World AIDS Day is today. It’s an opportunity for people worldwide to unite in the fight against HIV, to show support for people living with HIV, and to commemorate those who have died from an AIDS-related illness. Founded in 1988, World AIDS Day was the first ever global health day.
But back when I was first coming Ito terms with my reality as a gay man, there was no World Aids Day. I was a naive 19 when the first hint of the “gay cancer” made its way to eastern NC in the summer of 1981. And no one knew anything about it.
At first, I rationalized that it was a big city disease. But it still terrified me. We knew so little other than hysteria. If it was indeed a plague that affected only gay men, then I was at risk if I acted on my impulses: having sex with a man, kissing a man, sitting on a toilet seat after a man, or, most horridly, being bitten by a mosquito that carried HIV.
I was struggling with my faith at that time, trying to find a higher power that made sense for me. I was reading the Bible for the first time (my parents were basically agnostic) and flirting with idea of a loving Christian God.
As the next years rolled by and more men I knew became ill, I had an epiphany: my sexuality and America’s version of that Christian God were not compatible (fuck you, Ronald Regan and the Religious Right), and I had to make a choice.
Fear of death won. I pulled that closet door to a hard no, got involved with lovely young lady, and went another way. That’s how I survived those first ignorant years of the Crisis. In 1986, she and I split. It was amicable, but we both knew, without speaking the truth, what that truth was.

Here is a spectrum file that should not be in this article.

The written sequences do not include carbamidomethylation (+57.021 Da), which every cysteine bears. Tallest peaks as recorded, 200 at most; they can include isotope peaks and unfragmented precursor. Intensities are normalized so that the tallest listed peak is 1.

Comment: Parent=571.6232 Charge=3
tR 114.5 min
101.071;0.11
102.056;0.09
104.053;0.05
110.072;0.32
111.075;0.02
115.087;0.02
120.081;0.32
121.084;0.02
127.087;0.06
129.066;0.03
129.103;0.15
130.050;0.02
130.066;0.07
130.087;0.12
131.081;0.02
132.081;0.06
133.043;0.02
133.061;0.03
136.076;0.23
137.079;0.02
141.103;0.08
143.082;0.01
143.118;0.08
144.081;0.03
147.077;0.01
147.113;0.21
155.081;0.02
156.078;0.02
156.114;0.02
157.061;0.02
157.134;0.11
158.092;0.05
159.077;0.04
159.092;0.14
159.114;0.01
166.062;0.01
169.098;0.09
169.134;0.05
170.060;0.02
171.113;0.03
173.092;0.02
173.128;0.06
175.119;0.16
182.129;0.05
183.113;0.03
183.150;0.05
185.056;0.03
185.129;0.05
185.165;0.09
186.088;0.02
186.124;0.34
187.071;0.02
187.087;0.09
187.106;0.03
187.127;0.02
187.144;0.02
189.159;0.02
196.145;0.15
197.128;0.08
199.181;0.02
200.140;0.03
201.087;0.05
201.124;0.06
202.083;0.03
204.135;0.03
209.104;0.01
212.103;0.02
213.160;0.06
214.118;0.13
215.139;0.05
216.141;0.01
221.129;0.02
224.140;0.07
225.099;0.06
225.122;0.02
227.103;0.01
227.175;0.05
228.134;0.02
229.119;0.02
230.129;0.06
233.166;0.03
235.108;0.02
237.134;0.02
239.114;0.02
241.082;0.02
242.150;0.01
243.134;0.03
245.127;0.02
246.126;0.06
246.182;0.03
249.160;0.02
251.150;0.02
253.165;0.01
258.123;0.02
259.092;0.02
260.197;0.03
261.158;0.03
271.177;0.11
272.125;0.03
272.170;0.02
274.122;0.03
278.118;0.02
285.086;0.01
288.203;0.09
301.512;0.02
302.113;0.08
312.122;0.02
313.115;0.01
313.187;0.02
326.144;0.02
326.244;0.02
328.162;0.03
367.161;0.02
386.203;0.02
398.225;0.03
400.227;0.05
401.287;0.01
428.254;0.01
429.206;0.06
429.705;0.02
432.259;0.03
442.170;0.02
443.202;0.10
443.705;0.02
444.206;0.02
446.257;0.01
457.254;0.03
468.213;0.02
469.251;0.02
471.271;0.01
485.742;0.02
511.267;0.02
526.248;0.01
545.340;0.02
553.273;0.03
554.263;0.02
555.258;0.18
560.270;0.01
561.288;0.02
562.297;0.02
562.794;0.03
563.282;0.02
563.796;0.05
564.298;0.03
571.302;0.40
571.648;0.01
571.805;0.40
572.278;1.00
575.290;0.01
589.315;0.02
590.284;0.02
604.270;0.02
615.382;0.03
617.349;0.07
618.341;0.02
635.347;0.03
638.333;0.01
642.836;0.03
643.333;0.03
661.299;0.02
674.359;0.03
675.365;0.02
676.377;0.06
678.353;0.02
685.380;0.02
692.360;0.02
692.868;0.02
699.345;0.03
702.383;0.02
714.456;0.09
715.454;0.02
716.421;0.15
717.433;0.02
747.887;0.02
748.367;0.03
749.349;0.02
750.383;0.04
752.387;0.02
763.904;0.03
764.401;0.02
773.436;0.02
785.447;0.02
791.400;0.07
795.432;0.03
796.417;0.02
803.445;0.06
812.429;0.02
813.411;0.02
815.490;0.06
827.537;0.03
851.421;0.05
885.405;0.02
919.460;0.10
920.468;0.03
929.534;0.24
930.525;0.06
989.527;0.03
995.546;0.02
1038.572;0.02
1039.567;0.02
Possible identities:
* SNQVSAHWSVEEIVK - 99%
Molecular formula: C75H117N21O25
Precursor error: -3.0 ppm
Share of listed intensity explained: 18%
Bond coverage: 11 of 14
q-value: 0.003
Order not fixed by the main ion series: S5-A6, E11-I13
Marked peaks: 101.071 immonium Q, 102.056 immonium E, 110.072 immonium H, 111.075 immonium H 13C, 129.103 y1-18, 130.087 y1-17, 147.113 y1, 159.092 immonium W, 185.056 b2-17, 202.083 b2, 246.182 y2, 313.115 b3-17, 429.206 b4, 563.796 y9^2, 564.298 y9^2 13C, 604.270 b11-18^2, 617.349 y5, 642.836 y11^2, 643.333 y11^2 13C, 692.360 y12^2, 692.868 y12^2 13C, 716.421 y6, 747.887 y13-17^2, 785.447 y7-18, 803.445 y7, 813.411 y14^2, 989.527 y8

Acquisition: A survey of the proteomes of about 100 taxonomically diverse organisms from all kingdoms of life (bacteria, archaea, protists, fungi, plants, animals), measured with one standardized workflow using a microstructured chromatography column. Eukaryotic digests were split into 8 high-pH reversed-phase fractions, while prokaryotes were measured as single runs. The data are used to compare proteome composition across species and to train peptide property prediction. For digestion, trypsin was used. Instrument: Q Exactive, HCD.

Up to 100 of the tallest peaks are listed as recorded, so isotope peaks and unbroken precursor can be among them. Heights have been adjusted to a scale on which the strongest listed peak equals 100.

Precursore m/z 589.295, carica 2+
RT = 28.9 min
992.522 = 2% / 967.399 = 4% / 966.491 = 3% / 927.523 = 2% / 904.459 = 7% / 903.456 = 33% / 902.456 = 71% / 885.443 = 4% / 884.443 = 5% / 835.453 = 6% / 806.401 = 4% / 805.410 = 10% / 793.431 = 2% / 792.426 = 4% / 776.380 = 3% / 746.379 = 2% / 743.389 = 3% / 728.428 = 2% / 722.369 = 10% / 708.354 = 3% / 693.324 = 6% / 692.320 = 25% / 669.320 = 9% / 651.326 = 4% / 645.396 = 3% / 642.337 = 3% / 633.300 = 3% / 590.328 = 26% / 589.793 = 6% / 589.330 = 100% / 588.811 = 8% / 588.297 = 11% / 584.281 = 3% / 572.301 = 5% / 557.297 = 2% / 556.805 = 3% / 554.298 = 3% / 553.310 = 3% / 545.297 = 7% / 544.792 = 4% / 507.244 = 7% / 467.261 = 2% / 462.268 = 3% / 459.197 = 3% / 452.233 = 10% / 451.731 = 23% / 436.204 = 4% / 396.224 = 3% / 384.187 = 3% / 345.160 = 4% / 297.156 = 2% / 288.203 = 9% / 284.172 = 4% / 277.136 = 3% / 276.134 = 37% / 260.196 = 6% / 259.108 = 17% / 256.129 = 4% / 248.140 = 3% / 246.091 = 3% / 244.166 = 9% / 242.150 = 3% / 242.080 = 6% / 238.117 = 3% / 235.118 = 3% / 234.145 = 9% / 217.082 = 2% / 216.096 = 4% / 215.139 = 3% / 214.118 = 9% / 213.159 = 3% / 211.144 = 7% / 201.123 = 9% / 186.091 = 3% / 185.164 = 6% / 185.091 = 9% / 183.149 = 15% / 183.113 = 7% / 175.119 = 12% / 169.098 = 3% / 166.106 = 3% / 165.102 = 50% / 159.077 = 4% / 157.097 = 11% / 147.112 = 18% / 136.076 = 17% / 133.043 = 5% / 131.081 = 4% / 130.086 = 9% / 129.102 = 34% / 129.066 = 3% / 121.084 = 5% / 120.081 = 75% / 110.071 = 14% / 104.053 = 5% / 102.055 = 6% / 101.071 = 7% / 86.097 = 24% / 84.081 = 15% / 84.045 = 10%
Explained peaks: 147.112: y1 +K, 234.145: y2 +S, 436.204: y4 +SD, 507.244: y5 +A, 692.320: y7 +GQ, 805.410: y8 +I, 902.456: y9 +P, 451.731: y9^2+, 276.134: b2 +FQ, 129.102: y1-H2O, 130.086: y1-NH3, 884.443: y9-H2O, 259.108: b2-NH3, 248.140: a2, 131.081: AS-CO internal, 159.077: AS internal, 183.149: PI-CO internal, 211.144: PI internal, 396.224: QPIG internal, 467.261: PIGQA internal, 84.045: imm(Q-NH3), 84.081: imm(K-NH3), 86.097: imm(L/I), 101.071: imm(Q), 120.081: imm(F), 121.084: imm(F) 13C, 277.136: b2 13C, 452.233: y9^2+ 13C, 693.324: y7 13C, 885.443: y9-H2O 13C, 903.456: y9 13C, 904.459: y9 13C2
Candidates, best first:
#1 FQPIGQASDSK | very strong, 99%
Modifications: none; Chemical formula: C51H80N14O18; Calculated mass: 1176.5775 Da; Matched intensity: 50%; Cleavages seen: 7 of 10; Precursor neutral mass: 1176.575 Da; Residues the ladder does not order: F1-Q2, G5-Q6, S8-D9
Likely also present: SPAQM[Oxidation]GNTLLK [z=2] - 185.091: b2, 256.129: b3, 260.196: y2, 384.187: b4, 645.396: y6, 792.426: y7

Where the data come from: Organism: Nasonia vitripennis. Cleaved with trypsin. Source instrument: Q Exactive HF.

Shortly afterwards, I kicked open the door for the last time and, wonderful Bible notwithstanding, turned my back on American Christianity, which obviously didn’t care if died — or worse wanted me to.
I got active. Larry Kramer was my hero, and I started acting up, and from that moment on, everywhere I made my home, the first thing I did was volunteer for whatever ASO or AIDS support organization that community had. Including here.
I survived, and so many people in my life didn’t. That may or may not have been an act of some kind of god. But HIV made that choice of faith for me, and I knew that eradication of HIV in my community—in every community—would always be a priority for me.
Today, the paralyzing terror of those first years has mellowed into concerned action, and 40 years later, I’m still in that fight along with so many of you. I’m not frightened of dying any longer. And I still say on an almost daily basis: fuck you Republican Party and Religious Right. As the current anti-vax movement painfully illustrates, they still threaten America’s health daily.
What I wouldn’t have given to have a vaccine against HIV produced and distributed so quickly back in the day. Instead, it was five years and thousands of lives later before Regan even mentioned AIDS. Today, that attitude still exists among followers of the extreme right dogma.
And it’s still killing people.